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Why it’s so hard to declutter ‘aspirational stuff’

Clutter is a very personal issue.

We all have our own personal special clutter hotspots – those areas in our homes and those categories of belongings that accumulate the biggest amounts of stuff that actually no longer serves us.

We all define ‘clutter’ differently, which means that ‘your clutter is different to mine’ (read more).

We also struggle for different reasons to let go of useless possessions, and our decluttering strategies and solutions differ.   

However, most of us share the experience that it is particularly tough to make decluttering decisions with regard to these two types of belongings:  

We particularly struggle to let go of sentimental and aspirational belongings.

Our sentimental attachment to certain possessions is usually linked to our past – to previous phases in our lives and to our past identities: Sentimental belongings refer to past experiences, remind us of people who were/are important to us, keep memories of special events and accomplishments.

Our aspirational belongings have more to do with our future, or our former dreams of the future: They represent our current and past ambitions and aspirations, our ideas of our ideal ‘fantasy’ selves  and lives.

Today, I wish to share some thoughts about aspirational belongings – sentimental items will be discussed in another article. 

What are ‘aspirational’ items?

Aspirational items are the things that we bring into our homes because we want to

    • create and project a certain image and life style to impress others,
    • develop or improve a special capability or activity,
    • help ourselves believe that we are a certain type of person with a certain set of characteristics and abilities.

Any category of belongings can contain aspirational stuff and therefore can also contain aspirational clutter: books and papers, kitchen stuff, groceries, clothes and shoes, sports equipment, tools, arts and crafts supplies, etc.

Examples of aspirational stuff that turned into aspirational clutter:

    • We organise the transport of our grandmother’s dinner table with the 8 chairs to our home because we intend to entertain family and friends more often. However, we don’t make any changes in our social life. The dinner table is now a ‘waste paper collection centre’.
    • We decide to do start running to improve our fitness and health and buy trainers and running clothes. Our running career ends two weeks later but we keep the equipment because we truly plan to start running again, maybe next summer?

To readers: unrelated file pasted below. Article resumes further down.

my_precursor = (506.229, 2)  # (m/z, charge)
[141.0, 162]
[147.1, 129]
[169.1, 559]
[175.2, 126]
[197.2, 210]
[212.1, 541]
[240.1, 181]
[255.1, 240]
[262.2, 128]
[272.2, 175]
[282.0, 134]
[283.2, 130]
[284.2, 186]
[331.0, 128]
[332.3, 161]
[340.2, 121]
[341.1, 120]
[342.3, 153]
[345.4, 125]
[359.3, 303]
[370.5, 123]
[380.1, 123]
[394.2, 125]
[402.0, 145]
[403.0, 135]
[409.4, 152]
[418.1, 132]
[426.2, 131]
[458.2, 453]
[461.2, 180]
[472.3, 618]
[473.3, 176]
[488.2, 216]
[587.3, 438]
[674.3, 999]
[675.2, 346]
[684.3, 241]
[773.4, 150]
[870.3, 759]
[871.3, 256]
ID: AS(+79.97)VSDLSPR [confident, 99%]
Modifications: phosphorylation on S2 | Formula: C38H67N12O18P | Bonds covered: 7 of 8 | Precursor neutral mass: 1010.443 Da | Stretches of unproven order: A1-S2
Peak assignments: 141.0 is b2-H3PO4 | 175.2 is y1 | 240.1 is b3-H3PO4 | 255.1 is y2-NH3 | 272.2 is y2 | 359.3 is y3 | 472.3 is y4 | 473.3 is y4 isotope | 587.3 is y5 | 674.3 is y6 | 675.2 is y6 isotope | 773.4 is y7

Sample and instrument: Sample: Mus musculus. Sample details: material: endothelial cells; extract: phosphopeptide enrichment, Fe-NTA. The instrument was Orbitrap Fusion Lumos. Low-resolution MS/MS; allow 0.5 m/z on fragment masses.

• We dream about starting a small business and buy any book that offers advice for start-up entrepreneurs. Three years later we are very happy in our corporate job and plan the next step of our career. However, the never-read books were so expensive, it would be a waste to give them away, wouldn’t it?
    • We moved to a new place with a little backyard garden and were looking forward to realise our impressive landscaping plans. We bought and now own all the necessary equipment – but we lack the time and energy to use it. However, we can’t give up our dream of becoming a gardener, at some point in the future. That’s why we feel we have to keep all the gardening stuff. 

Why decluttering aspirational clutter is so hard

Letting go is rarely easy.

Letting go of aspirational stuff is particularly hard because it involves letting go of hopes, dreams, intentions, aspirations and ambitions.

    • We have to be willing to stop lying to ourselves, we have to admit failure.
    • We have to agree that we made some wrong decisions.
    • We have be very honest and brave to accept that some parts of our ideal fantasy selves just don’t exist.
    • We have to be willing to experience negative feelings – such as guilt or shame or disappointment – that might come up.
    • We have to invest time and thought work to find out who we really are (not who we wished we were), what’s really important to us and how we truly want to spend our time and life.

Practising self-awareness and decluttering go hand-in-hand

When we learn to get rid of excessive and useless stuff, we simultaneously learn about ourselves and what’s meaningful to us.

And when we begin to understand who we truly are and what we really want out of our life we find it increasingly easier to make decisions about what to keep in our life and what to let go.

Published by

Margot Krekeler

Learn more about Margo, click 'About'. https://letgo-moveon.com.au/about-let-go-move-on/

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